Hyland v. County of Hawaii et al
ORDER Granting In Part and Denying In Part Motions To Dismiss and Joinders re 173 181 . Signed by JUDGE LESLIE E. KOBAYASHI on 8/29/2018. (cib, )
IN THE UNITED STATES DISTRICT COURT
FOR THE DISTRICT OF HAWAII
LANRIC HYLAND, ET AL.,
OFFICE OF HOUSING & COMMUNITY )
DEVELOPMENT, ET AL.,
CIVIL 15-00504 LEK-RLP
ORDER GRANTING IN PART AND DENYING IN PART
MOTIONS TO DISMISS AND JOINDERS
On May 11, 2018, Defendant Office of Housing &
Community Development, County of Hawai`i (“OHCD”) filed its
Motion to Dismiss [Doc 170] Plaintiffs’ Third Amended Complaint
[Dkt. no. 173.]
On May 15, 2018, Defendants
Ainakea Senior Residences LLLP (“Ainakea”) and Hawaii Island
Community Development Corporation (“HICDC,” collectively “Ainakea
Defendants”) filed their Motion to Dismiss (1) 42 U.S.C. § 1437f
Claims Alleged by All Plaintiffs in Second Claim for Relief in
the Third Amended Complaint for Declaratory and Injunctive
Relief, Filed May 1, 2018 and (2) 42 U.S.C. § 1983 Claims Alleged
by Plaintiff Eliza Roze (“Ainakea Motion”).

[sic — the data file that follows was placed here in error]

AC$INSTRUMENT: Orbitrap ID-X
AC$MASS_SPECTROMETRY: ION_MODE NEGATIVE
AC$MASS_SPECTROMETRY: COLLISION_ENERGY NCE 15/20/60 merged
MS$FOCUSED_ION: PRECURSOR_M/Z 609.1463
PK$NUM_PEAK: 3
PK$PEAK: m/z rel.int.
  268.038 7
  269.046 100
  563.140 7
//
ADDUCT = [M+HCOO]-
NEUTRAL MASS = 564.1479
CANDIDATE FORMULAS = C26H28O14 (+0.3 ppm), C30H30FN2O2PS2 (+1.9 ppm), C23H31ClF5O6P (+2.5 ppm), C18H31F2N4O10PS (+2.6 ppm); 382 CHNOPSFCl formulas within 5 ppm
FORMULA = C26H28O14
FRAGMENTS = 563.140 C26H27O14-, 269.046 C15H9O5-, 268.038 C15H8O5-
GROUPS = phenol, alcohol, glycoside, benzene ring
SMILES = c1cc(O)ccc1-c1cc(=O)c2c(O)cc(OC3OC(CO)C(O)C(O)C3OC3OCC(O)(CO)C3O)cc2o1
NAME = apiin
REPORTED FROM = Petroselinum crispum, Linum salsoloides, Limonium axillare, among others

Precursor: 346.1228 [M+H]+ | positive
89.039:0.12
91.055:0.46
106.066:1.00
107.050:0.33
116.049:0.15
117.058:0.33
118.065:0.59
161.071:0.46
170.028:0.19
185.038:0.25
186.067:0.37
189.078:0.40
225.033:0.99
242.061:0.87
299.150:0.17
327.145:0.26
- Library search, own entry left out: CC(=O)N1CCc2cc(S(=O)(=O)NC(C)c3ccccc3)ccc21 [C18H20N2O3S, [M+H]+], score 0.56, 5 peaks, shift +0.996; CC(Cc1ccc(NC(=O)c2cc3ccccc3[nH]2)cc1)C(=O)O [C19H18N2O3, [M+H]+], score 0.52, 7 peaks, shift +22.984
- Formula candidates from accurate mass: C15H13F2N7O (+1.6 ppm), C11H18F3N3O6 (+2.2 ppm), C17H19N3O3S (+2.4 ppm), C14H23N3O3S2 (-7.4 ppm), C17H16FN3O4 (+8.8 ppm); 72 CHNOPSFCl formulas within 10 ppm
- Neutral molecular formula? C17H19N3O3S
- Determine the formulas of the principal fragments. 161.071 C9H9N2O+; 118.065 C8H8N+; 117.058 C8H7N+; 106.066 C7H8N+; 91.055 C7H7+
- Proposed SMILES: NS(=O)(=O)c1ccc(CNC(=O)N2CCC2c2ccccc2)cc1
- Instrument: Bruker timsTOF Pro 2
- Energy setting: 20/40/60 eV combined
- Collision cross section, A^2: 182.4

[Dkt. no. 181.]
Also before the Court are the following joinders of simple
agreement: the Ainakea Defendants’ joinder in the OHCD Motion,
filed May 11, 2018; Defendant Hawaii Affordable Properties,
Inc.’s (“HAPI”) joinder in the OHCD Motion, also filed on May 11;
and HAPI’s joinder in the Ainakea Motion, filed on May 16, 2018
[Dkt. nos. 176, 178, 183.]
Plaintiffs Lanric Hyland, Karen Martinez, and
Eliza Roze (“Plaintiffs”) filed their memorandum in opposition to
the OHCD Motion (“OHCD Opposition”) on July 20, 2018, and their
memorandum in opposition to the Ainakea Motion (“Ainakea
Opposition”) on July 22, 2018.
[Dkt. nos. 205, 206.]
its reply (“OHCD Reply”) on July 26, 2018, and the Ainakea
Defendants filed their reply on July 27, 2018 (“Ainakea Reply”).
[Dkt. nos. 210, 215.]
On August 3, 2018, this Court issued an
entering order granting Plaintiffs leave to file a surreply
regarding the OHCD Motion, and Plaintiffs did so on August 5,